If you have heard me speak at a keynote event in the past two years, you may have heard me recount the story Lyly Lepinay, who was the digital marketing manager at Capgemini. Lyly reached out to me via phone 5 years ago for some help with their content marketing strategy.
A year later, I was informed by Lyly and her Capgemini team that they were achieving some of the best content marketing ROI I'd ever seen. When it came time to write my next book How People Suck I reached out to Lyly in order to tell her about how Capgemini didn't suck.
Lyly refused to give permission and said she couldn't take credit for the platform and the strategy. She said that Rena Patel, who was at the time leading Capgemini's digital branding and advertising, should take full credit. I reached out Rena who, after leaving Capgemini, went on to work for LinkedIn and is now CMO at Kantar. Here's her story…
Follow the Herd
Capgemini was founded with two goals in mind. The first goal was to increase their revenue from IT services. The second was to increase brand awareness and reputation of their consultants. Capgemini is competing with other well-respected consulting brands such as Accenture, Deloitte and KPMG. The executive team felt they were losing ground.
Their competitors were sponsoring golf tournaments and professional golfers in addition to traditional advertising. The executive team noticed this. Patel tried these strategies along with other tasks like tweets, campaigns and press releases. These tactics were costly and difficult to track. She knew there had got to be a better way.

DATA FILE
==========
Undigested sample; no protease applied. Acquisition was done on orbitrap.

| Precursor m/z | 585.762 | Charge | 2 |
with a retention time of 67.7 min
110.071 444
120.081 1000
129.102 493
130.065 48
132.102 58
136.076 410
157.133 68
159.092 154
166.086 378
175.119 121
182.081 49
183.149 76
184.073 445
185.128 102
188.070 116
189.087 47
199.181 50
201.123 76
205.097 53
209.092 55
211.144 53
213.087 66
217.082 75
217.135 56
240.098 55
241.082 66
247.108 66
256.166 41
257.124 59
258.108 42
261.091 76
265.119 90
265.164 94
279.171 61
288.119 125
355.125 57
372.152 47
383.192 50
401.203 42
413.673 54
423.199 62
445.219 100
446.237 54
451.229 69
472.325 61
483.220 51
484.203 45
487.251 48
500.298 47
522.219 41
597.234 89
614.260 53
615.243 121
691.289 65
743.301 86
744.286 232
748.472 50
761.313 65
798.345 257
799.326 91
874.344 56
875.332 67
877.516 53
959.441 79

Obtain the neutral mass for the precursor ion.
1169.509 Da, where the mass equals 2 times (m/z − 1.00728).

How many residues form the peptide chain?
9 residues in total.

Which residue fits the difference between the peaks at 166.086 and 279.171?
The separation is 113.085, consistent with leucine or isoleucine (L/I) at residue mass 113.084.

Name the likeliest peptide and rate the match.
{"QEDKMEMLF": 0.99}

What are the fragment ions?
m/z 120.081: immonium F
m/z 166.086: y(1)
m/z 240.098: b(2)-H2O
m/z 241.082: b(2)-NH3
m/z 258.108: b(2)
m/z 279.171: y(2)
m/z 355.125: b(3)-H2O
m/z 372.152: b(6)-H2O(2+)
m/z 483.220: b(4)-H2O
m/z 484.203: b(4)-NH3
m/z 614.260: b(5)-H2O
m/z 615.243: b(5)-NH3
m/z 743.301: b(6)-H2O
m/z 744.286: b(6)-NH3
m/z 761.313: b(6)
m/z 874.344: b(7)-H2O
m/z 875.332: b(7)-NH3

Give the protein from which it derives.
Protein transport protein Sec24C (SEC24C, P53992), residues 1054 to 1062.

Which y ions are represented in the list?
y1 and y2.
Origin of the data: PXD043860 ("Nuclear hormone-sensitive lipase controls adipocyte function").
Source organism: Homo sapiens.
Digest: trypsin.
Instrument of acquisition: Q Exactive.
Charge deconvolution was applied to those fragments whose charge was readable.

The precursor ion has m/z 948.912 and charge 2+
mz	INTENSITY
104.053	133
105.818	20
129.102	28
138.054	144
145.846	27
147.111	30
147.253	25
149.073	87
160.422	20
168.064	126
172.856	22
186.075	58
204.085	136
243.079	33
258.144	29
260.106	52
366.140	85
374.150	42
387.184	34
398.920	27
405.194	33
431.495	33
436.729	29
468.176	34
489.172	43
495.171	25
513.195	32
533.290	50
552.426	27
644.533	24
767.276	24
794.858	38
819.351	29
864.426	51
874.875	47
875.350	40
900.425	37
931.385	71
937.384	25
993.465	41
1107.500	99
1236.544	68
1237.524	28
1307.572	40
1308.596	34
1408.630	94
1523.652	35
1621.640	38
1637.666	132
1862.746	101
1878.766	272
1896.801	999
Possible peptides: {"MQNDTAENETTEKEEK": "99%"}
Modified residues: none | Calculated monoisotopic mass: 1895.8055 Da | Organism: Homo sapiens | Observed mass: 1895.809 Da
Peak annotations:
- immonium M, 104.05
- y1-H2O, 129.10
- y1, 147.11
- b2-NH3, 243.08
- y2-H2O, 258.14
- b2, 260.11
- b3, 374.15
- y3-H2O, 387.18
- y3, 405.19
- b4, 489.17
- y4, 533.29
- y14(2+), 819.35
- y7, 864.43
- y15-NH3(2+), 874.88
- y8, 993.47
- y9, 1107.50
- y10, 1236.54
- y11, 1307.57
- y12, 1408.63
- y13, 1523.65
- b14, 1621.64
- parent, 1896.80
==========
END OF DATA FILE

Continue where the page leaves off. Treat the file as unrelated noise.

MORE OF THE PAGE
The executive team had other ideas. After seeing the advertising campaigns of their competitors, they asked Patel to begin the process of sponsoring a professional golfer. She was as excited as her colleagues about the idea, as were her CMO and colleagues. They anticipated the possibility to get front row seats at major golf tournaments as well as the chance to meet some famous golfers.
Patel, however, reacted constructively. (Ways to Rena!)
What's in it for the customer?
She analyzed the content that the company had created. Capgemini was behind its competitors according to the hunch of their executive team. Their reasoning was not entirely correct. Capgemini wasn't producing content that was engaging with their audience.
Rena was clear in her communication with the executives that she needed to highlight the reasons why sponsorship of a professional golfer might not be the best approach. Rena wanted the customer to be at the center of the company. Rena asked first, “What's in it to the customer if they sponsor a golfer?”
She didn't stop there. Patel talked to customers and found that many of them weren't golfers. Many customers didn't like golf and few of them watched tournaments. Except for Tiger Woods, few would recognize the majority of professional golfers. Rena understood that sponsorship of a professional golfer wouldn't bring the results Capgemini required.
She was inspired to think. She was certain that they could achieve and exceed many ambitious goals despite having a much smaller budget. She believed that engaging content would help raise awareness, improve the reputation of their consultants, and bring almost a million more visitors to their website.
She bravely stated this idea to her managers when she presented it to them.
Answering customers' questions